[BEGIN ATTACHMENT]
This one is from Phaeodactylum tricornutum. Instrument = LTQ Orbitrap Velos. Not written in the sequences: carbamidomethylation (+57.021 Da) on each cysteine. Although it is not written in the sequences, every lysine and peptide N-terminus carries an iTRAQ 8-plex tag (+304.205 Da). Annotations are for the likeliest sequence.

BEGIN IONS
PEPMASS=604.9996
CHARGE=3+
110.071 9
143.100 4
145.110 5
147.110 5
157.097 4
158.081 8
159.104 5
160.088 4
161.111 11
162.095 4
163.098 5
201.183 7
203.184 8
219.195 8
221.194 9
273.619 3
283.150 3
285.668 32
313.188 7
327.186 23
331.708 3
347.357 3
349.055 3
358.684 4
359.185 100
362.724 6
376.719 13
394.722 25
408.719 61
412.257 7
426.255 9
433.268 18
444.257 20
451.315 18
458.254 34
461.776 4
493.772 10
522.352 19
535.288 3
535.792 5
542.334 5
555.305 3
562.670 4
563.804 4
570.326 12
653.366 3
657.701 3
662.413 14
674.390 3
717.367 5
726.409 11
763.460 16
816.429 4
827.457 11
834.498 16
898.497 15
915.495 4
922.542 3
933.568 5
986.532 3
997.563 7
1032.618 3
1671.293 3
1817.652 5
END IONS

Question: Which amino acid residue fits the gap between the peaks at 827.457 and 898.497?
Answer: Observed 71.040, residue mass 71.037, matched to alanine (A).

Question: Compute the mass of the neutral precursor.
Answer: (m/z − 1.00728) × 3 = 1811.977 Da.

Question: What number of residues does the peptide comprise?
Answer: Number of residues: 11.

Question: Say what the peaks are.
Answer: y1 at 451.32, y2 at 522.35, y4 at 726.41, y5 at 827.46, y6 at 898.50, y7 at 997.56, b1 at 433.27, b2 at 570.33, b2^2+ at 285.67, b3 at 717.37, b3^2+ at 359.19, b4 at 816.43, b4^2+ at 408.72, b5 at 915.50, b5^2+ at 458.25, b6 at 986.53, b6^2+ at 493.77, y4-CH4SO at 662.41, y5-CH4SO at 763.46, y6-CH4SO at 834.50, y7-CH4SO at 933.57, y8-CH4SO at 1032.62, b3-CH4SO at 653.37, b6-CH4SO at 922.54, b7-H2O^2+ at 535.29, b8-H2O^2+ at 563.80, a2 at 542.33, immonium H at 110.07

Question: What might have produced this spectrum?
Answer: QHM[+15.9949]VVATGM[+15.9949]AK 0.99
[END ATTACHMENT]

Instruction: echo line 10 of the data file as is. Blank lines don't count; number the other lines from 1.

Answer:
158.081 8